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ISSN: 2155-9562
Journal of Neurology & Neurophysiology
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Assessment Long Term Effect of Mobile Phone Usage on Hearing Faculties Using Brainstem Evoked Response Audiometry

Gaurav Sharma1*, Agrawal DK1, Hasan SA2 and Sneh Chauhan2

1Department of Physiology, Jawaharlal Nehru Medical College, Aligarh Muslim University, Aligarh, Uttar Pradesh, India 202002

2Department of Otorhinolaryngology, Jawaharlal Nehru Medical College, Aligarh Muslim University, Aligarh, Uttar Pradesh, India 202002

*Corresponding Author:
Gaurav Sharma
Department of Physiology, Jawaharlal Nehru Medical College
Aligarh Muslim University, Aligarh. U.P. India. 202002
Tel: +91 7417574751
E-mail: [email protected]

Received date: June 14, 2016; Accepted date: July 20, 2016; Published date: July 25, 2016

Citation: Sharma G, Agrawal DK, Hasan SA, Chauhan S (2016) Assessment Long Term Effect of Mobile Phone Usage on Hearing Faculties Using Brainstem Evoked Response Audiometry. J Neurol Neurophysiol 7:387. doi:10.4172/2155-9562.1000387

Copyright: © 2016 Sharma G, et al. This is an open-access article distributed under the terms of the Creative Commons Attribution License, which permits unrestricted use, distribution, and reproduction in any medium, provided the original author and source are credited.

 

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Abstract

Mobile phones are the necessity in modern life. The exposure to electromagnetic field emitted by mobile telephones is increasing rapidly that causes side effects, which may be thermal and non-thermal side effects. Thirty non-user participants and sixty user participants (who use mobile phones for more than 1 hour for more than 2 years) were included in the study. Users participants were further sub-divided into Group A (which use mobile phones for more than 1 hours for more than 2 years but less than 5 years) and Group B (who use mobile phones for more than 1 hours for more than 5 years). Auditory status of the subjects was assessed by Brainstem Evoked Response Audiometry (BERA). Latencies of waves I, III, V and inter-peak latency of I-V were recorded in users and non-users. There was a significant change in the latencies of BERA potentials of wave I and III in users compared to non-users. These changes suggest that radiations emitted from mobile phone causes damage to inner ear, cochlea and may be outer hair cells of inner ear. These results show that electromagnetic frequencies of mobile phone cause some damage to ear and auditory pathway. The study shows that mobile phones have a detrimental effect on the human auditory system.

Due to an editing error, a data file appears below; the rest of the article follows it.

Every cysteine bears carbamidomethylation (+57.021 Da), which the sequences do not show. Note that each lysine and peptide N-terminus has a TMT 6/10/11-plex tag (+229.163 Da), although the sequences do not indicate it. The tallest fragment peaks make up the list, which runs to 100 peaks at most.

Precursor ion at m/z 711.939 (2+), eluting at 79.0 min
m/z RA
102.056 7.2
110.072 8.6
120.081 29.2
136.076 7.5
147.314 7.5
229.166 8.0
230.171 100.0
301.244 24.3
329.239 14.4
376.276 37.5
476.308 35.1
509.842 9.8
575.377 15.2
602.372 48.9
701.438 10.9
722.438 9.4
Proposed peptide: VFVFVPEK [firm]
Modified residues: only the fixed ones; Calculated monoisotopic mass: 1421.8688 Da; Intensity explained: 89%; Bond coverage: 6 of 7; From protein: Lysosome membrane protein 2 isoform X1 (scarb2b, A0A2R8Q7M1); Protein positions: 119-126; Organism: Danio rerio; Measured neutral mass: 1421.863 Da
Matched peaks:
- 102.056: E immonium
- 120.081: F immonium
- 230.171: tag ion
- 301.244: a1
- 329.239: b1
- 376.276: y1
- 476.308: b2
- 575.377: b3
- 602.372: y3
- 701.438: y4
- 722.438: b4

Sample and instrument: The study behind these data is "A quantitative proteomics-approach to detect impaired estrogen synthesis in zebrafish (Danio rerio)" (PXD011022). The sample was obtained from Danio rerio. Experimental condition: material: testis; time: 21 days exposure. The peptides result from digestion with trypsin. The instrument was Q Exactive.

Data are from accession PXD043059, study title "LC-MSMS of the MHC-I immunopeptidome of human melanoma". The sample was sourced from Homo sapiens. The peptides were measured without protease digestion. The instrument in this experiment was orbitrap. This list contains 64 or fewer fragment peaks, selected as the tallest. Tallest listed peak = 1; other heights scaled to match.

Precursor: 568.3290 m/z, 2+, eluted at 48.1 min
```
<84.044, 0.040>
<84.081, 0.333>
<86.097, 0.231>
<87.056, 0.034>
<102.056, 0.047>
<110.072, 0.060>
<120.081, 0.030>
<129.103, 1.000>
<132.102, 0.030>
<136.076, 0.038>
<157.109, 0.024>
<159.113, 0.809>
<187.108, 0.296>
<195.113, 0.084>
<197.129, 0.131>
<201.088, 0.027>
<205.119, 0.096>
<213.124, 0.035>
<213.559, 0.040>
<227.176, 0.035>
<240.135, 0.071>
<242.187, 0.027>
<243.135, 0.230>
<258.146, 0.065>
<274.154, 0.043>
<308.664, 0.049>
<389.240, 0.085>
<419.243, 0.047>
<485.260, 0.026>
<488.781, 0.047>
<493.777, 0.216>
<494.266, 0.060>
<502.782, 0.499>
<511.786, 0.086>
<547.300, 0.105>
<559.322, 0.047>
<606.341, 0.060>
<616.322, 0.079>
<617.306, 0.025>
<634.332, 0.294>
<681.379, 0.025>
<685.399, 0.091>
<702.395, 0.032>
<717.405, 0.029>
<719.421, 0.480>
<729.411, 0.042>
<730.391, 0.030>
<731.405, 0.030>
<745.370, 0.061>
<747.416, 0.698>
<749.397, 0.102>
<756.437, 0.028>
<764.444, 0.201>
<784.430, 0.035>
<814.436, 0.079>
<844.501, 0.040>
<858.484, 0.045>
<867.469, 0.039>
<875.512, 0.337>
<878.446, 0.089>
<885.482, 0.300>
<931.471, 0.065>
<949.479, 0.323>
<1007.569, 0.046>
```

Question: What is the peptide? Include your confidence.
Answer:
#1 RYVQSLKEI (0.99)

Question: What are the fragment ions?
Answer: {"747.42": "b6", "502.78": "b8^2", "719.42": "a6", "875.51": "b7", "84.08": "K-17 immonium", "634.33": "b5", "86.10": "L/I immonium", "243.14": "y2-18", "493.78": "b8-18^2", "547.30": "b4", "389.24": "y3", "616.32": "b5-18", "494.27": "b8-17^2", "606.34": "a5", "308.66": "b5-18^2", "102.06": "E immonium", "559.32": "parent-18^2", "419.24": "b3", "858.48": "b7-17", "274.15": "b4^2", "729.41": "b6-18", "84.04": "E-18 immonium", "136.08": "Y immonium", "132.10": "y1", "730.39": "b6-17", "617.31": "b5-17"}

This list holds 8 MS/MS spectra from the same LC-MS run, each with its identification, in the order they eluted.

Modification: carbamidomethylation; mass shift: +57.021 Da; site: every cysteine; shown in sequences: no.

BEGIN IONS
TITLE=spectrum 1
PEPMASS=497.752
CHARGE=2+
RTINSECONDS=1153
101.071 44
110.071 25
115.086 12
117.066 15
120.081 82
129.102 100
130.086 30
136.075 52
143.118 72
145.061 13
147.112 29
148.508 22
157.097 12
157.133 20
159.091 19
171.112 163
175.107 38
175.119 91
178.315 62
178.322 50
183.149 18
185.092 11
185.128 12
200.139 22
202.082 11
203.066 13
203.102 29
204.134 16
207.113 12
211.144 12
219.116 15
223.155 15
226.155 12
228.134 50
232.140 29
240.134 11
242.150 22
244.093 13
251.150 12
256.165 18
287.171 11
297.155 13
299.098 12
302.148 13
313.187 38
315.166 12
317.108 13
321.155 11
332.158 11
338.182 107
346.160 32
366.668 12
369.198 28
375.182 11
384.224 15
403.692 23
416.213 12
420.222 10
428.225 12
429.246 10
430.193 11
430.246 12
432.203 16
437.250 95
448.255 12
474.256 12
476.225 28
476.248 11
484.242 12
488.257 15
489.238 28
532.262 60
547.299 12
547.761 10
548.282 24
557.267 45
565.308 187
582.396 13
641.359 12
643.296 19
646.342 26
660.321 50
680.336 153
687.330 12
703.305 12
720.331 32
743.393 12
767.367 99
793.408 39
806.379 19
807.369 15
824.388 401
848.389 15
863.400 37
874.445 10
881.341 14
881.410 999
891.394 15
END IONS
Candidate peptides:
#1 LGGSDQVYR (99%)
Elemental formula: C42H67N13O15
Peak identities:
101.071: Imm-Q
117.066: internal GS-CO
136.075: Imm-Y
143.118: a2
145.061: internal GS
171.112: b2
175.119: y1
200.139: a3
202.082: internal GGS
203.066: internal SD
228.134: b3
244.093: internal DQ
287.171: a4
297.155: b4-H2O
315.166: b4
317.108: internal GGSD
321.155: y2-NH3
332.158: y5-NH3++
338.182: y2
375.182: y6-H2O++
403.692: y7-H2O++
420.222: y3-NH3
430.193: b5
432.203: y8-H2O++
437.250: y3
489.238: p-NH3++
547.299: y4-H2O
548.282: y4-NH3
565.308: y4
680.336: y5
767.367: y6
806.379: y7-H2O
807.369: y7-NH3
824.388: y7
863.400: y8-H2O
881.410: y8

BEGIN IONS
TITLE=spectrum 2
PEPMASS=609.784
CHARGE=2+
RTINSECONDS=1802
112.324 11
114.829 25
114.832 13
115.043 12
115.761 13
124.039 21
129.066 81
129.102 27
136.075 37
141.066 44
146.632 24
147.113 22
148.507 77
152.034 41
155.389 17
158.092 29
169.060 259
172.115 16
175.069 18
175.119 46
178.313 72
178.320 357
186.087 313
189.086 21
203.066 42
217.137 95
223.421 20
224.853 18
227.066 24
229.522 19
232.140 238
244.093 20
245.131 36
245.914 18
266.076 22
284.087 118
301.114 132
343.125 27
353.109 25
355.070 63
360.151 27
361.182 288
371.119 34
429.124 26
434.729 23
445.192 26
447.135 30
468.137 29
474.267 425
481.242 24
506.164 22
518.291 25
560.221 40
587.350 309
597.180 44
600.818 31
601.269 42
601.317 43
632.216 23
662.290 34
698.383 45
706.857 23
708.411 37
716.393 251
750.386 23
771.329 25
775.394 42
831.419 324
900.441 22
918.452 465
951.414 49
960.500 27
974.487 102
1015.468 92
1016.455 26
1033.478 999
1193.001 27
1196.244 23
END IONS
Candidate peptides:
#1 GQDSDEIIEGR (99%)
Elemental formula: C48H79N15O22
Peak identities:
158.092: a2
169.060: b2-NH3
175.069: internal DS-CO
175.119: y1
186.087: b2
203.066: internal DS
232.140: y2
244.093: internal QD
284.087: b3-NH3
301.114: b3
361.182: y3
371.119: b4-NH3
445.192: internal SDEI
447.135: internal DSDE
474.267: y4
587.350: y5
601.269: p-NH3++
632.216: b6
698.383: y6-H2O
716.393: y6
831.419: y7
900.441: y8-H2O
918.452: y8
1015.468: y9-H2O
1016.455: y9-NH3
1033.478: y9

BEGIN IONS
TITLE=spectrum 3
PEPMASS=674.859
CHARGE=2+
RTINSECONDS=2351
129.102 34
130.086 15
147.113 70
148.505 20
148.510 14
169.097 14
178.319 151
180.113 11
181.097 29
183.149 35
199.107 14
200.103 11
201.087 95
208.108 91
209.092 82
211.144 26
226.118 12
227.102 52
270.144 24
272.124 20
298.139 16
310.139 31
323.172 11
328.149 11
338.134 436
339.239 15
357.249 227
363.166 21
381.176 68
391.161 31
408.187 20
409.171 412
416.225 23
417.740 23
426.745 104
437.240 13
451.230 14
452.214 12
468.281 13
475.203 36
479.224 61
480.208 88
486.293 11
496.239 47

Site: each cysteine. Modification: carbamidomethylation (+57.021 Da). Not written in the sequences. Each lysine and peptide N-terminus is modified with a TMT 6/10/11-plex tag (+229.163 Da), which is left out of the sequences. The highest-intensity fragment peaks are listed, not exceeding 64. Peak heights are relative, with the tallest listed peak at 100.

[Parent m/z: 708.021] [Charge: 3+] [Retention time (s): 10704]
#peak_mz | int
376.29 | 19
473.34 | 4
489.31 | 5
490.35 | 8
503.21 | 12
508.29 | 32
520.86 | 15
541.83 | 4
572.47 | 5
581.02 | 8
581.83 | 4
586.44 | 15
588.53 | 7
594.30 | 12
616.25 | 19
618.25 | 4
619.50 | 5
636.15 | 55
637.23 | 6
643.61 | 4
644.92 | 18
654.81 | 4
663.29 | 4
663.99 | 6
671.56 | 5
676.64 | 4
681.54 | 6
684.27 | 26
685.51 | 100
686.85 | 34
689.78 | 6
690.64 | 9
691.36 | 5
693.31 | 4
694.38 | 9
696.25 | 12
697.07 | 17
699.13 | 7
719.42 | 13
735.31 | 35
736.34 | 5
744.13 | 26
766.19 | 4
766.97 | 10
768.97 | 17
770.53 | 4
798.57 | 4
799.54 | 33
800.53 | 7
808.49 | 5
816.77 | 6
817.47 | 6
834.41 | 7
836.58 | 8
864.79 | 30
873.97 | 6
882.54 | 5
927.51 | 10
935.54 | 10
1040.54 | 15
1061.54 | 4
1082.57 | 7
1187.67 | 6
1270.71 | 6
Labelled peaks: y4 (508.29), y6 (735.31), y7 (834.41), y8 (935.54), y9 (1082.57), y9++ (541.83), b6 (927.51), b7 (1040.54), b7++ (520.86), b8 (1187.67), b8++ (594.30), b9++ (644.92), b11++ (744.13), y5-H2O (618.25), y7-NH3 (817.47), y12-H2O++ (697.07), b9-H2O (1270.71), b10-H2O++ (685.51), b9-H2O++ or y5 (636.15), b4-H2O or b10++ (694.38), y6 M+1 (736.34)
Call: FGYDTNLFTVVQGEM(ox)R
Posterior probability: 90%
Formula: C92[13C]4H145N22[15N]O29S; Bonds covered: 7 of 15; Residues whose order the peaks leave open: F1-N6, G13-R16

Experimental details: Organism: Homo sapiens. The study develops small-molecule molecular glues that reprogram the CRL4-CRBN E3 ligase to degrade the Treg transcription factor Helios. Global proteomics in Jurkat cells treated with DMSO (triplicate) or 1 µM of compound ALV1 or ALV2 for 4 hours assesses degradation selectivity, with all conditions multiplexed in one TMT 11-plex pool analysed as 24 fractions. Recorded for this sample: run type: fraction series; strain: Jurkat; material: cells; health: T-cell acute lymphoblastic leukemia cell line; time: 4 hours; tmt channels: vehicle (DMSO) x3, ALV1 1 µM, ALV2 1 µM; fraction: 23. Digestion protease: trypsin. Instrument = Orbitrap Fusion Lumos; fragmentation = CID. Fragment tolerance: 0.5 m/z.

Keywords

Mobile phones; Brainstem evoked response audiometry; BERA; Electromagnetic radiations

Introduction

Mobile phones have become a necessity in human day to day life. Mobile phones are regarded as a pivotal instrument for an individual to remain informed and connected with the outside world. Mobile phones are used to make and receive calls, which in turn receive and emit electromagnetic radiation [1]. These electromagnetic radiations are absorbed by the body. These radiations are proven to be harmful to different organ systems of human body. More so, the amount of damage is directly proportional to the amount of exposure to these radiations. The exposure to electromagnetic radiations causes side effects, including thermal and non-thermal side effects. Sensations of burning or warmth around the ear [2], headache [3], disturbance of sleep [4], alteration of cognitive functions and neural activity [5,6], as well as alteration in the blood-brain barrier and a change in the regional cerebral blood flow have been reported as effects resulting from mobile phone usage [7,8]. Ill effects of electromagnetic radiations on humans are rightly assumed as the matter of serious public health concern. Therefore, any detrimental biological effect(s) related to mobile phone use should be considered as a high-priority health issue and a potential matter of scientific discussion.

Needless to mention, due to the close proximity of mobile phones to the ear, there can be potential damage to the auditory functions [9].